Analyze Rails-to-Trails Takings Claims On Case By Case Basis

Wednesday, June 05, 2013 12:00 am
 
Land Use Law Report, Volume 41, Number 6
 

            The conversion of a railway to a trail under the federal Rails-to-Trails Act is not a per se taking and, instead, must be evaluated on the right-of-way’s particular facts.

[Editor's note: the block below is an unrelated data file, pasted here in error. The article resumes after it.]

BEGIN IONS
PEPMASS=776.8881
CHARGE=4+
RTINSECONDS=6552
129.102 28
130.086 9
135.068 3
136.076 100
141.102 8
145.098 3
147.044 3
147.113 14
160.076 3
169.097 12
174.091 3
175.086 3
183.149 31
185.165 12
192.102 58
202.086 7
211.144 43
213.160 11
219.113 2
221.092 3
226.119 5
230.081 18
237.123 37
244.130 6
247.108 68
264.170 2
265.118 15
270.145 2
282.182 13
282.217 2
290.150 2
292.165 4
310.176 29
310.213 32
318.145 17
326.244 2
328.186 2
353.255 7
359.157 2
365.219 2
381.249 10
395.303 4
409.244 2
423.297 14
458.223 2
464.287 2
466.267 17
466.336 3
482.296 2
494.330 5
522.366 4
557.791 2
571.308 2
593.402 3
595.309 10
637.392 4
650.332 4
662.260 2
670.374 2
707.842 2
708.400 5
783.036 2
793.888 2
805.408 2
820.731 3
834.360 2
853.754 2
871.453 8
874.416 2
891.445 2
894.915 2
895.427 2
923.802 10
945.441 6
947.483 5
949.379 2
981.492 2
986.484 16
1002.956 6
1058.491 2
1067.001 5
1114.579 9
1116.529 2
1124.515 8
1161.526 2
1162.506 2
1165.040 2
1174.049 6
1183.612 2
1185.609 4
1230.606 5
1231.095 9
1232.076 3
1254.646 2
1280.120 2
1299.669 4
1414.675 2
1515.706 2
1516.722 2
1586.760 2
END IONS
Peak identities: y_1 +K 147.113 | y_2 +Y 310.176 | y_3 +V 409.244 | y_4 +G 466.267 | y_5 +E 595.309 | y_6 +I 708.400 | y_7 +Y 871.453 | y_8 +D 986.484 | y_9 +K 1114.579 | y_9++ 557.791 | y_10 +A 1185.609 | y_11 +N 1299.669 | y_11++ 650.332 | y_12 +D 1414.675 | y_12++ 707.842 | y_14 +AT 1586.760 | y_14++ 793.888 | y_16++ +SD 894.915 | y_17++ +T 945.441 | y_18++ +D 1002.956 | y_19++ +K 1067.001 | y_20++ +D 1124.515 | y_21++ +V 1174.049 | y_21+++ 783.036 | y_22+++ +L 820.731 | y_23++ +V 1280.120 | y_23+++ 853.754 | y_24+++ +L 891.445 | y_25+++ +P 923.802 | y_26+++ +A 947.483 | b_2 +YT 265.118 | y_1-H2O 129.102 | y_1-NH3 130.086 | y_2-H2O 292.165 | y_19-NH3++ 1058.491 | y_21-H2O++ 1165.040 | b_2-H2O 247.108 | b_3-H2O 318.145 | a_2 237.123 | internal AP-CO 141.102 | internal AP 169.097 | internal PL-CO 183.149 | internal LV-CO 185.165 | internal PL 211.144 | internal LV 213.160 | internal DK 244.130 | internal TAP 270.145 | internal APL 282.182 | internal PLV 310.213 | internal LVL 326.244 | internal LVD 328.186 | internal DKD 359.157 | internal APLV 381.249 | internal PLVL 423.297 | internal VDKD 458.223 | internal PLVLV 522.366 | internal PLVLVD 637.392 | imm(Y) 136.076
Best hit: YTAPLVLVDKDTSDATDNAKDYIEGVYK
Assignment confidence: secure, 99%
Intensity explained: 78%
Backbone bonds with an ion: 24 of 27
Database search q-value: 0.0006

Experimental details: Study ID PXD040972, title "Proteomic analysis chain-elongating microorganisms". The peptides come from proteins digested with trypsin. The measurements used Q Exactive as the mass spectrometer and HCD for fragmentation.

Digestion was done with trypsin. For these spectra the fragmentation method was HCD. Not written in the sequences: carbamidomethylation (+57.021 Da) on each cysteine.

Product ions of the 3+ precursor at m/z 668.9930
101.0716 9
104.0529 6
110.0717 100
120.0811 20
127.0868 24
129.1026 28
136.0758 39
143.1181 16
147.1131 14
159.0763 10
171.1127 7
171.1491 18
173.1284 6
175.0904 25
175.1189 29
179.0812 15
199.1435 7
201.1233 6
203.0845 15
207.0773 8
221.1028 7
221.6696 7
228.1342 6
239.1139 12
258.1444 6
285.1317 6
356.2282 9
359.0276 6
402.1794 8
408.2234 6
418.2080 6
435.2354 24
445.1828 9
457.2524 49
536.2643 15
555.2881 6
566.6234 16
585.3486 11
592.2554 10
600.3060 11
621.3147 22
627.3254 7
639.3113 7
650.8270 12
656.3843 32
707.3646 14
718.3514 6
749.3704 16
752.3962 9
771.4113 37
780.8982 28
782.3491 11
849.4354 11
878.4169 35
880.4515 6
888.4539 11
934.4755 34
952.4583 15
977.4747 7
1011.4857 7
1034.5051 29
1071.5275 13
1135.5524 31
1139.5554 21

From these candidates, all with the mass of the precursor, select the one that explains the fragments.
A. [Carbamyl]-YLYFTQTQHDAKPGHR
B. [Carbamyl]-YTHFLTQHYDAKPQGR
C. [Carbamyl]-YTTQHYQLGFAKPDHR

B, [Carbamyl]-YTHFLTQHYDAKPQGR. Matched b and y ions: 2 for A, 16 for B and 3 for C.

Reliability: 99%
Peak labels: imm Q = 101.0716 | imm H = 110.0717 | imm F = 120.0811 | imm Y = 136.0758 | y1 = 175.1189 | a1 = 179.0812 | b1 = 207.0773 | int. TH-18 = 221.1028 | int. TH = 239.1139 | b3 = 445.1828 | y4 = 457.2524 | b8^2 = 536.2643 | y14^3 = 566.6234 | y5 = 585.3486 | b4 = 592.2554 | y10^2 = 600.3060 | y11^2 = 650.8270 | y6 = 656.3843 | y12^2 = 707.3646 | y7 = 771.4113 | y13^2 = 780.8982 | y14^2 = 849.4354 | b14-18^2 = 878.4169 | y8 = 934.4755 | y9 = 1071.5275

Facts: In 1886, the federal government granted a right-of-way for a railroad corridor to a railroad company, pursuant to 43 U.S.C. §§ 934-939 (the Act). Plaintiff Ellamae Phillips Co. (Phillips) now owns the property crossed by that railroad corridor, near Aspen, Colorado. That property was conveyed by federal patent deed to a private party in 1923 and acquired by the Phillips family a few years later. The railroad corridor was in use until the 1980s. In 1998, the Roaring Fork Railroad Holding Authority converted the corridor to a bike path pursuant to the Rails-to-Trails Act, 16 U.S.C. §§ 1241-1251. In 2004, Phillips sued the United States, alleging that the railroad corridor’s conversion to a recreational bike trail constituted a Fifth Amendment taking. Both parties move[..]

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